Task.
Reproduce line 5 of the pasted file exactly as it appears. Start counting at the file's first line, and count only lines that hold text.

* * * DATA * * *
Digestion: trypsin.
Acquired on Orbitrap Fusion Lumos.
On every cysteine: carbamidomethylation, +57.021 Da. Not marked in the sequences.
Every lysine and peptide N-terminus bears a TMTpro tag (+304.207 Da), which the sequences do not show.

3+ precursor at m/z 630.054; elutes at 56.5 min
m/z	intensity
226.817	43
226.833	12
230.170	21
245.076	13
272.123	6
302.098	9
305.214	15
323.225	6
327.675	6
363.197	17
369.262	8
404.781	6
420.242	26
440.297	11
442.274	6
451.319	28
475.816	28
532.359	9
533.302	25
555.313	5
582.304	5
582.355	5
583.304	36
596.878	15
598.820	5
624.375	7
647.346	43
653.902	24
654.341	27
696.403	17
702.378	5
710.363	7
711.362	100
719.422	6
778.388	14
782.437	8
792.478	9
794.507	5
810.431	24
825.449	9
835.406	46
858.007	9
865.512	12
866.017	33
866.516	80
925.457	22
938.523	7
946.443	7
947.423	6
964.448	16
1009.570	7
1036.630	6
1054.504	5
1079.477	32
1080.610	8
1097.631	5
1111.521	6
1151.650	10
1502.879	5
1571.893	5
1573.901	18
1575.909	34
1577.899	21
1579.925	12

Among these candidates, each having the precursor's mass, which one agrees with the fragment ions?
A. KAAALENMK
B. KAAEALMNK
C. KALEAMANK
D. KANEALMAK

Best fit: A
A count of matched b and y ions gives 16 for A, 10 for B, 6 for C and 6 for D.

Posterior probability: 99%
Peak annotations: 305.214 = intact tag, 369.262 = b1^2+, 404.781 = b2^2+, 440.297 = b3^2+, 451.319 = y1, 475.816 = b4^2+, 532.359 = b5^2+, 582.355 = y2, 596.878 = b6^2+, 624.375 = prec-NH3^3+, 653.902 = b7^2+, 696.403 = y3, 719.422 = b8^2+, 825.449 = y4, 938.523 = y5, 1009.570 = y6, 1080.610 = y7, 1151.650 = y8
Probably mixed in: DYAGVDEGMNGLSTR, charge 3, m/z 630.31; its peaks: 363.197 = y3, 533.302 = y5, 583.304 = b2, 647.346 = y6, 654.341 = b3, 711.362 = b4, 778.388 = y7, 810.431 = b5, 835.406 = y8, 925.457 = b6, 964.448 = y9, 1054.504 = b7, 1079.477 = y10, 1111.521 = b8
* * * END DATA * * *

3+ precursor at m/z 630.054; elutes at 56.5 min